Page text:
Redefining Black Friday

Black Friday has become a retail holiday without a purpose, so this year there are several efforts to connect a new purpose or meaning to Black Friday.

One way to measure the problem with Black Friday is by looking at how few retailers want to use the term in their advertising. This year, retailers found some ludicrous euphemisms to lean on, implying a connection to Black Friday and the associated Thanksgiving without using either term. The most successful was Black Week, a slightly improved version of the old and nonsensical Black Friday Week. I have to assume that the late changes were the result of market research that showed that the more sought-after shoppers were trying to avoid any shopping at all in connection with Thanksgiving or the days surrounding it.

Chances are, though, the same consumers who were offended by shopping events on Thanksgiving are also going to avoid the Gravy Sale. There is more to saving Black Friday than changing the names.

The most successful initiative this year is an attempt to remind shoppers to visit Black-owned businesses on Black Friday. There were several organized national and metro-area campaigns that did not appear to be coordinated with each other. One used the name Black Shop Friday. Promotional support from payment processing businesses were behind some of these campaigns to rescue Black Friday.

The best promotions were ones that, like the black-owned business theme, made use of the words of Black Friday while ignoring most of its history. At one record company, Black Friday meant sale pricing on phonograph records pressed in the traditional black vinyl. A custom-printing store promoted selected items printed in blank ink.

How did Black Friday go in stores? The early statistics were mixed, but indicated a boost in customer traffic but a sharp drop in revenue compared to the year before. Anecdotes bear this out. I heard from people who went from store to store. They found crowded stores but short lines at checkout. None of the Black Friday shoppers I talked to had made any purchases themselves.

Amazon briefly appeared to a bright spot on Black Friday when it issued a statement that claimed its highest-ever one-day revenue. This encouraging report did not stand up when the next day it was reissuing many of the limited-time sale items it had offered only during designated hours on Black Friday after these items had failed to sell out as planned.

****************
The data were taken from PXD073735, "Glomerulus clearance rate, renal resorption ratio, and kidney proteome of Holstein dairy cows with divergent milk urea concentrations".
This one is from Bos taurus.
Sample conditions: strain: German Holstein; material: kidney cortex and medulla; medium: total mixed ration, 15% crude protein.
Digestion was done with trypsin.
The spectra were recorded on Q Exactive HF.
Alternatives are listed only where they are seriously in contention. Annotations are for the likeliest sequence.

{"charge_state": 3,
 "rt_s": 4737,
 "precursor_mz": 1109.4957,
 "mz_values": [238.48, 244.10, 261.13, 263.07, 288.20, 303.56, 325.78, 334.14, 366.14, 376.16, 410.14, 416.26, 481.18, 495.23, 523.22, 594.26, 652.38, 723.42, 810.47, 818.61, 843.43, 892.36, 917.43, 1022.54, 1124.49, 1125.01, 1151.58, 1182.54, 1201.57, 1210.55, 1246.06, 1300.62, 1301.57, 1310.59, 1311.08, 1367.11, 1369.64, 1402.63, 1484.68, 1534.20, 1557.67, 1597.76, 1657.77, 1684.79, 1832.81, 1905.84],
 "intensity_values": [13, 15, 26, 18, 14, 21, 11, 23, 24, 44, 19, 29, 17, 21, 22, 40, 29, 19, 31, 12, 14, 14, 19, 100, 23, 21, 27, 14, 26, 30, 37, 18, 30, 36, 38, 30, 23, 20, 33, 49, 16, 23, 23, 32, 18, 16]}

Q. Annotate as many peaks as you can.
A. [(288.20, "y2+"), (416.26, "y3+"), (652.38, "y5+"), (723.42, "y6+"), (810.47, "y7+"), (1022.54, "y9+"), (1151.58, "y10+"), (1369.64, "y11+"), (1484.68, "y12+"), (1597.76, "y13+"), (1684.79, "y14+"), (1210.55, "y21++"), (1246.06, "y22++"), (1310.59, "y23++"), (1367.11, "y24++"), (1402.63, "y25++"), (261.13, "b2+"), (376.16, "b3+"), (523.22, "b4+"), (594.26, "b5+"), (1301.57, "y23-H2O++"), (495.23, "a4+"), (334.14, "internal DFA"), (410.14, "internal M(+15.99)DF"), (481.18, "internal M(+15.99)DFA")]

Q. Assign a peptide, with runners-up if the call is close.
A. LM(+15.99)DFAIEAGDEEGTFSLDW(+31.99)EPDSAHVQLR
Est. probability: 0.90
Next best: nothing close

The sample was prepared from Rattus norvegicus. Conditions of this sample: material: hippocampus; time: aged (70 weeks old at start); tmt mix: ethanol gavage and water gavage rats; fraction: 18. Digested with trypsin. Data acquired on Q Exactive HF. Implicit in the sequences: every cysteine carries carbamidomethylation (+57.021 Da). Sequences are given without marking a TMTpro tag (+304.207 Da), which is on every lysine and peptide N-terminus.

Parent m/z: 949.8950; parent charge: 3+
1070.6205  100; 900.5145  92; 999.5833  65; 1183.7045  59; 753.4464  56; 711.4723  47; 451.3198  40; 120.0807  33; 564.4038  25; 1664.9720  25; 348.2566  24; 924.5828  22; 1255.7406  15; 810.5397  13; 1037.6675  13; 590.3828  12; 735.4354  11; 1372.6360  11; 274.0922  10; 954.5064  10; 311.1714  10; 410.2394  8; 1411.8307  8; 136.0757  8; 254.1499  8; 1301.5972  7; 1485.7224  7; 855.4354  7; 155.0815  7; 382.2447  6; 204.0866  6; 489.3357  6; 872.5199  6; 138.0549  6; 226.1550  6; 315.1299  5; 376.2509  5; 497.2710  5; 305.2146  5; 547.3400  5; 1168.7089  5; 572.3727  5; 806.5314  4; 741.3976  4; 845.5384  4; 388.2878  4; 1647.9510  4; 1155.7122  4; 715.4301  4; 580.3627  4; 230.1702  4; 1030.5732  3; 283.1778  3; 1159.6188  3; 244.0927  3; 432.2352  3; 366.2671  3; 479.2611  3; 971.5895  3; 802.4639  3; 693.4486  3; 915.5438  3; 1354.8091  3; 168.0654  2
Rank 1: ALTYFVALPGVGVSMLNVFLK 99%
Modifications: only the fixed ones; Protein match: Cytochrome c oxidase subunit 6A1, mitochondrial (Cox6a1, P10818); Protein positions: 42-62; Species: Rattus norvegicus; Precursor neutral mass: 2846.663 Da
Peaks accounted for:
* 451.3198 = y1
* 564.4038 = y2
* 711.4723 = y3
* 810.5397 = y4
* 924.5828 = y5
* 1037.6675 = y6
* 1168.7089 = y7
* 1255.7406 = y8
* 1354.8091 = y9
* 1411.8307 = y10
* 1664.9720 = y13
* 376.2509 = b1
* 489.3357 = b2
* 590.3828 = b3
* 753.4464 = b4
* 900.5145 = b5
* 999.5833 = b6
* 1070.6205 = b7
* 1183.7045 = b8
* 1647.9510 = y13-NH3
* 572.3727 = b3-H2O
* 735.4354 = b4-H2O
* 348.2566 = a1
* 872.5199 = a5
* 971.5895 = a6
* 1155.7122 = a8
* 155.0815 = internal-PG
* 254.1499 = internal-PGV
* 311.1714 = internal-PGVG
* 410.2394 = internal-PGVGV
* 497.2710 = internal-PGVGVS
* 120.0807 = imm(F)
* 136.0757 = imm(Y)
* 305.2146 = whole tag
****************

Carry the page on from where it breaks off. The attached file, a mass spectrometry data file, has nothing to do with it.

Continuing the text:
To be sure, it is a strange shopping season. The recent trend of customers shopping for Christmas before October 1 became large enough to show up in the totals for the first time this year. Indications from retailers and shipping companies that Christmas orders could take longer than a month to deliver must have encouraged shoppers to start early and deterred Thanksgiving weekend online purchases that might or might not be delivered in time for Christmas. Global supply shortages affecting many products made retailers reluctant to plan on price cuts that might lead to bare shelves. An ongoing pandemic that will surely show up in a new post-Black Friday spike in cases and deaths also affects the way shoppers think about shopping.

A separate confounding factor is the Great Resignation which has seen millions of workers turning away from traditional ideas of work and consumption. According to the people in this movement, the rewards of the things you can buy are not worth the levels of risk and humiliation that go with most jobs. People who no longer have jobs breaking them down no longer need shopping therapy to heal those wounds.

Black Friday as we knew it is broken. The lengths that retailers went to redefine it are a sign of how broken it is. The disappointment of shoppers, some of whom are pinning their back-to-normal hopes on the holiday season, when they went looking for a traditional Black Friday and came up empty also shows that this old idea is not holding up.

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